I must say that the table tennis associations of both Koreas accepted the idea immediately. It was then a question of getting government approval. This took a long time. But finally the agreement was reached and we decided to have a new and unique event.  We paired athletes from countries that had adversity in the past, or even in the present, and convinced them to play together as joint teams (India-Pakistan, USA-Russia, DPR Korea-Korea Republic), plus a variety of teams such as France-Japan and China-Qatar to complete the field. We refer to this successful peace initiative as “Ping-Pong Diplomacy - Version 2”. The Qatar TTA and the Qatar government were very interested in hosting this event, which they did at a very high level.

Here are the links to the event:

Short version:

Full version 

What are some of the other ITTF PEACE initiatives you are most proud of?

The ITTF is always one of the first International Federations to step into war torn areas and use Table Tennis as a vehicle for peace and rehabilitation. We were the first to do a coaching course in Iraq after the war, also in Afghanistan with the help of the IOC. We were the first in East Timor with Ping Pong Peace.

Our development program focuses a lot on peace initiatives. In fact, we won several awards due to our peace initiatives, which have included Palestine refugee camps, the two Congos, Burundi, and many more.

We should not forget that the ITTF was the first IF to recognize and admit for membership a non-apartheid table tennis association in South Africa during the apartheid era of that country.

This being the Olympic Day, I also applaud the efforts of the IOC in using sport as a vehicle for peace. There was a time when “Olympic Truce” meant that all wars would take a break and cease-fire during the Olympic Games. During the period of the ancient Games, the competitors were actually the warriors, so there was a truce to allow the competitors to face each other in a peaceful competition.

Nowadays, unfortunately, the Olympic Truce is neglected. My dream is that once the Olympic Games start, all ongoing wars would automatically stop and spend the 2 weeks of the Olympic Games to find a diplomatic solution. Maybe one day it will happen.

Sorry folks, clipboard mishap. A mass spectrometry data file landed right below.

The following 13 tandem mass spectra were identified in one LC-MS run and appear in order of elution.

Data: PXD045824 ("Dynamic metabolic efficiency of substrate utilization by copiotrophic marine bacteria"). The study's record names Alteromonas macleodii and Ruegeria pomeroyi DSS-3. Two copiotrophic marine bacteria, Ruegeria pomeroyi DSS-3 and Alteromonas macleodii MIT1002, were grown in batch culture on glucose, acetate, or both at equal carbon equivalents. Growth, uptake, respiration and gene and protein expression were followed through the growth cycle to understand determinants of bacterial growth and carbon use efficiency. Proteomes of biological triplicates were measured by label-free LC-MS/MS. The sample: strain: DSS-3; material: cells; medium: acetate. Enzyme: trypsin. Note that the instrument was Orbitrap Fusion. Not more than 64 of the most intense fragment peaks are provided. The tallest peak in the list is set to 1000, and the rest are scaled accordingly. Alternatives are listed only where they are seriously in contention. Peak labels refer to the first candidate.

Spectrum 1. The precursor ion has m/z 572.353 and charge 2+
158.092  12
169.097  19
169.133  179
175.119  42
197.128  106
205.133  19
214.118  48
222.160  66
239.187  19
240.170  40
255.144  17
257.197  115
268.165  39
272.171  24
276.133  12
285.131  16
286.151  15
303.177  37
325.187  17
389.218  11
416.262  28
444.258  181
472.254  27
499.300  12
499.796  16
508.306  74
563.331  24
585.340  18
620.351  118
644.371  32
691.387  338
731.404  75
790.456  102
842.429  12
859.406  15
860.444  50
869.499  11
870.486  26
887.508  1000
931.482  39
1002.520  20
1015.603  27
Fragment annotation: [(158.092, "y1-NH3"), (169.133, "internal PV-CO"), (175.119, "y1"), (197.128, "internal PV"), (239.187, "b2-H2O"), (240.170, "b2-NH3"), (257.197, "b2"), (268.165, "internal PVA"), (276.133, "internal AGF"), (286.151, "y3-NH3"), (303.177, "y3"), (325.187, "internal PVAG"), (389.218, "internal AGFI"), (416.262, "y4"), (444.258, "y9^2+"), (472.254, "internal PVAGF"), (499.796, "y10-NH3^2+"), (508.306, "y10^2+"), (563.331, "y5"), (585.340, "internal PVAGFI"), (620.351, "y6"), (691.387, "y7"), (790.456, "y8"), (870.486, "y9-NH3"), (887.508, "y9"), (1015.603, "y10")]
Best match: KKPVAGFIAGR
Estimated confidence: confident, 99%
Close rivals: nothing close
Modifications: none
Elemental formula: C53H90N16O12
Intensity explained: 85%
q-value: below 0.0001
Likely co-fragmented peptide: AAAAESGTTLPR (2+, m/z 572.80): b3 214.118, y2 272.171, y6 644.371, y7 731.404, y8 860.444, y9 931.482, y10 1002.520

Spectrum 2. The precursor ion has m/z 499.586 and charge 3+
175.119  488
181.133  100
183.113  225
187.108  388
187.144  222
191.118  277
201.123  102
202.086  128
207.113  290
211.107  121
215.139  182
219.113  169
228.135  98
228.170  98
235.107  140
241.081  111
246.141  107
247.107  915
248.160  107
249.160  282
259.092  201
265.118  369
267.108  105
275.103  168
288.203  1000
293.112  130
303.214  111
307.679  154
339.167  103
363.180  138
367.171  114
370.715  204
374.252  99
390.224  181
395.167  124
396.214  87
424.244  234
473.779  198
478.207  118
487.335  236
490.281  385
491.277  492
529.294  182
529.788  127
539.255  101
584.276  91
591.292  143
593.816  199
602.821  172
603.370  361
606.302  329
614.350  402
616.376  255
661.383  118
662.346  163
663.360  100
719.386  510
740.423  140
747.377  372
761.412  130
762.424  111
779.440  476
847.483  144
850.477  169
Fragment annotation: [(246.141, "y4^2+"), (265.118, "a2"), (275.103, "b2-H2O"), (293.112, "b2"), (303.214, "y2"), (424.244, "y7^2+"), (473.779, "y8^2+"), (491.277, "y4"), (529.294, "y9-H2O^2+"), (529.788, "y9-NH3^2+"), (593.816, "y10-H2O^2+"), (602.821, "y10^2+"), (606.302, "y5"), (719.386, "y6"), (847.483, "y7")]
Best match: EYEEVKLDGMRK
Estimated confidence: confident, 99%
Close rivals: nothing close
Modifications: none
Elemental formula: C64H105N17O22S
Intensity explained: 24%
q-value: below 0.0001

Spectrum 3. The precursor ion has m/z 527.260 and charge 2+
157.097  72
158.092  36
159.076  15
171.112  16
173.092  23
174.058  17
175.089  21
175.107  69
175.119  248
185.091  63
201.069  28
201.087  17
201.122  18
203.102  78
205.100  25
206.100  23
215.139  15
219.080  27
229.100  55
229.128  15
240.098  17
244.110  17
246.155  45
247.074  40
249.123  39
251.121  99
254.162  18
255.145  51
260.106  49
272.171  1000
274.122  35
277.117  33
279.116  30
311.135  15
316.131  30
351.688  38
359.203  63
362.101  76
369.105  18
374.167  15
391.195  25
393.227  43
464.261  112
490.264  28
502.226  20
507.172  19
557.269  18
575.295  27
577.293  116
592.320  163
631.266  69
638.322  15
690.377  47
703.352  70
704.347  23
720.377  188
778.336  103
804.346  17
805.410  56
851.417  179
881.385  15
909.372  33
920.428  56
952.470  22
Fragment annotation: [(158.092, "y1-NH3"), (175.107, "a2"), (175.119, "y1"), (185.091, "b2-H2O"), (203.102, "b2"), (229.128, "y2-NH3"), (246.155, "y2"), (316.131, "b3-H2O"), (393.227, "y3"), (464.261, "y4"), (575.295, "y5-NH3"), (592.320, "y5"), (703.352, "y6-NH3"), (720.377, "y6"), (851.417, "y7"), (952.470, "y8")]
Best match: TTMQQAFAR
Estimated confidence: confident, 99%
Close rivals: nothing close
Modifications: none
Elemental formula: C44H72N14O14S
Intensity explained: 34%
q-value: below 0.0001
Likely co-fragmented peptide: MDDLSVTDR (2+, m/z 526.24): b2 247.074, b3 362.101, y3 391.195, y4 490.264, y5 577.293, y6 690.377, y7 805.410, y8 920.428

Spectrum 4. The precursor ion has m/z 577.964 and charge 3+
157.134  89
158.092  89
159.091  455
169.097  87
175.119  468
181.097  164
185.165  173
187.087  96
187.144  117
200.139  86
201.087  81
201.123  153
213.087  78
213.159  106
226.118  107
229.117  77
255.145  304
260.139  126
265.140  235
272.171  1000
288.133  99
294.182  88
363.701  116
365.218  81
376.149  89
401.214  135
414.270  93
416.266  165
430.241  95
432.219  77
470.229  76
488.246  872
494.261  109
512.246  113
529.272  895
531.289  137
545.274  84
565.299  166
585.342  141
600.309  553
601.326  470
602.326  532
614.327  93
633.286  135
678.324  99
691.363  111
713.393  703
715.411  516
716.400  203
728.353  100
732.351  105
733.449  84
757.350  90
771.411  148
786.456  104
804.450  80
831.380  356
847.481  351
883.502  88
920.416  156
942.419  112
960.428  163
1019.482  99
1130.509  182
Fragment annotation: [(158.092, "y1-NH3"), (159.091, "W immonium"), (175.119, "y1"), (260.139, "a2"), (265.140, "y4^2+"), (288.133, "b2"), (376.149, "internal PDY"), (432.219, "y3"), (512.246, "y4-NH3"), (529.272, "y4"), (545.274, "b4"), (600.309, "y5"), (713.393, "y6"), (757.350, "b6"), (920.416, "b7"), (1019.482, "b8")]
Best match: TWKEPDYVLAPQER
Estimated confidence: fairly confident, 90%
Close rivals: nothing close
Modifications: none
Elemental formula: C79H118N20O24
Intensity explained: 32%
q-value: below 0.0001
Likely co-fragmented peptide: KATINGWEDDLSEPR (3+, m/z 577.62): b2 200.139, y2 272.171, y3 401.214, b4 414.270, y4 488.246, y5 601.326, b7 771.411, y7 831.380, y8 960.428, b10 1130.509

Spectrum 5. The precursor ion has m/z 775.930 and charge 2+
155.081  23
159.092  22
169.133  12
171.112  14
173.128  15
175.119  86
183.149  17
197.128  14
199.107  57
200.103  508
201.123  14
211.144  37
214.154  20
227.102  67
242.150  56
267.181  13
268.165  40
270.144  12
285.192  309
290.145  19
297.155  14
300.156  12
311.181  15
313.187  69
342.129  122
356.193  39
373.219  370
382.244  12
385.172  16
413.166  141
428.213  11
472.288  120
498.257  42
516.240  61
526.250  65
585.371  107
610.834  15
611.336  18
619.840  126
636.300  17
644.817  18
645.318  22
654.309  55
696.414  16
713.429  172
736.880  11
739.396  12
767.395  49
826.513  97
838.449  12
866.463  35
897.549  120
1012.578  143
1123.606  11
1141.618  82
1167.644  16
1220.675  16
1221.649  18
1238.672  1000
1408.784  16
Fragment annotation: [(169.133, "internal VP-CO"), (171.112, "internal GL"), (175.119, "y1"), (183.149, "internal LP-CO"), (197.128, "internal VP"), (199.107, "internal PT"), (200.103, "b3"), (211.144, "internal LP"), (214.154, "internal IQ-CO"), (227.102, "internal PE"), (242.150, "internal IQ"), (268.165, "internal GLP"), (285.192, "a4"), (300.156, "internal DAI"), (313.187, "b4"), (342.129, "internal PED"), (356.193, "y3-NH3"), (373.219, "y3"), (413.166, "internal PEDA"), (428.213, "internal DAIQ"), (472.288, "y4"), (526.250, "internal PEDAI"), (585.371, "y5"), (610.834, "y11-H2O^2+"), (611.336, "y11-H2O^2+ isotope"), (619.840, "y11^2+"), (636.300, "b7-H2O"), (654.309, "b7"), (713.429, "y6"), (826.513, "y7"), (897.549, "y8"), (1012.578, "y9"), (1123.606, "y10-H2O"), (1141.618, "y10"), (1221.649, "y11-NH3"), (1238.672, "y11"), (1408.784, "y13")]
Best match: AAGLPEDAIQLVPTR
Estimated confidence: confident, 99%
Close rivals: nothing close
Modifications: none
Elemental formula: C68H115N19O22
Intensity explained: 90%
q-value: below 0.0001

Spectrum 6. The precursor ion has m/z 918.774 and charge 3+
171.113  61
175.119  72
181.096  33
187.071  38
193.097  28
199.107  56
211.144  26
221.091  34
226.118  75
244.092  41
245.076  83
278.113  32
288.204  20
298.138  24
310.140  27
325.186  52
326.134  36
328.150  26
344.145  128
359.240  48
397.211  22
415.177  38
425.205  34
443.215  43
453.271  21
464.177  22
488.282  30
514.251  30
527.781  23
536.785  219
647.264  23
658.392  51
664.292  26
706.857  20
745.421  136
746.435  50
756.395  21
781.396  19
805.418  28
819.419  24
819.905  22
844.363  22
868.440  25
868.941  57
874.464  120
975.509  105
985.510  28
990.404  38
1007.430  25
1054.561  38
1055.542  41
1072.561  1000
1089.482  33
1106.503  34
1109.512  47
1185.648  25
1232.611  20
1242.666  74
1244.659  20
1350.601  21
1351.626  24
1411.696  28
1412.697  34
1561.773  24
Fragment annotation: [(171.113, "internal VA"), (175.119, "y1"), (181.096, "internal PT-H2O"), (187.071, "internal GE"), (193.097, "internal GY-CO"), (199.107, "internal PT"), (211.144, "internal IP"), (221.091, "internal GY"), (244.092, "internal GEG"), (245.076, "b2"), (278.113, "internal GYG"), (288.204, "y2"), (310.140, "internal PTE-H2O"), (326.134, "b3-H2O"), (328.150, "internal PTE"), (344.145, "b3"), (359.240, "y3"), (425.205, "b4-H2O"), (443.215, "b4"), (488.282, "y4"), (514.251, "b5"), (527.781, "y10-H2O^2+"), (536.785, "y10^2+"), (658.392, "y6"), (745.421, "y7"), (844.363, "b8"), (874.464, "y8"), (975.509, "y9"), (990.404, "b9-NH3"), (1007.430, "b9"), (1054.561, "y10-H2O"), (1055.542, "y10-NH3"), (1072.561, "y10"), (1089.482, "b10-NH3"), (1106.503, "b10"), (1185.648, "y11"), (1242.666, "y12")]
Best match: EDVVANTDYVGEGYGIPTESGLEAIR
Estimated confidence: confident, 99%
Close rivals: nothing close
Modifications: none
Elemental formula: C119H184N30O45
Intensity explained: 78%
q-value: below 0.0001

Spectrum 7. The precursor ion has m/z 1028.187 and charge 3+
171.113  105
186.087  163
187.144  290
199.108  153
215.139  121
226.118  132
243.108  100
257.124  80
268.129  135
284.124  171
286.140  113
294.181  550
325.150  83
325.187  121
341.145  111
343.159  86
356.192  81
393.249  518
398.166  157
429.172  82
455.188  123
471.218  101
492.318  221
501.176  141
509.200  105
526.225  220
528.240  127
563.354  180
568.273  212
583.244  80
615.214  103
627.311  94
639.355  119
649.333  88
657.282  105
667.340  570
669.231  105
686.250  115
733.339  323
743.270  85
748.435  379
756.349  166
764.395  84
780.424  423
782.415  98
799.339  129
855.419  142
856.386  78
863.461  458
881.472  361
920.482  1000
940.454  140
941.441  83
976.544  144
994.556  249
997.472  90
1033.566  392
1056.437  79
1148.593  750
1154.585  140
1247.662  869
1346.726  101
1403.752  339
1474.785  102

In the P5 plan that you will be presenting later this year do you expect PEACE initiatives to continue to be a high priority for the ITTF?

Yes, for sure. Our development program is very much focused on peace initiatives. In fact, one of my goals is to have a friendly match between warring nations at the United Nations, within the circle of the Security Council. As you know that was done before in the form of an exhibition between Chinese and American players in 1972. My vision is to see countries that are at war, or that have serious diplomatic problems, to play a friendly game of Ping-Pong for the whole world to see. Ping-Pong Diplomacy V3. 

You mentioned in your report to the AGM that you received the honor of being invited to speak at the United Nations addressing “Sport for Peace and Development.”  Can you elaborate on that? 

Yes, this was an honor, but as I said, who wants to listen to an IF president speak, it is much better to watch a game of table tennis right smack in the middle of the Security Council at the United Nations between countries with a serious conflict. This would be the first step towards peace between the countries in conflict. Let’s get them together for a game of Ping-Pong and start a dialogue about peace. 

Thank you very much for sharing your views on peace and sport.

You are welcome, and I hope that the ITTF continues to be a leader in promoting Peace through Sport.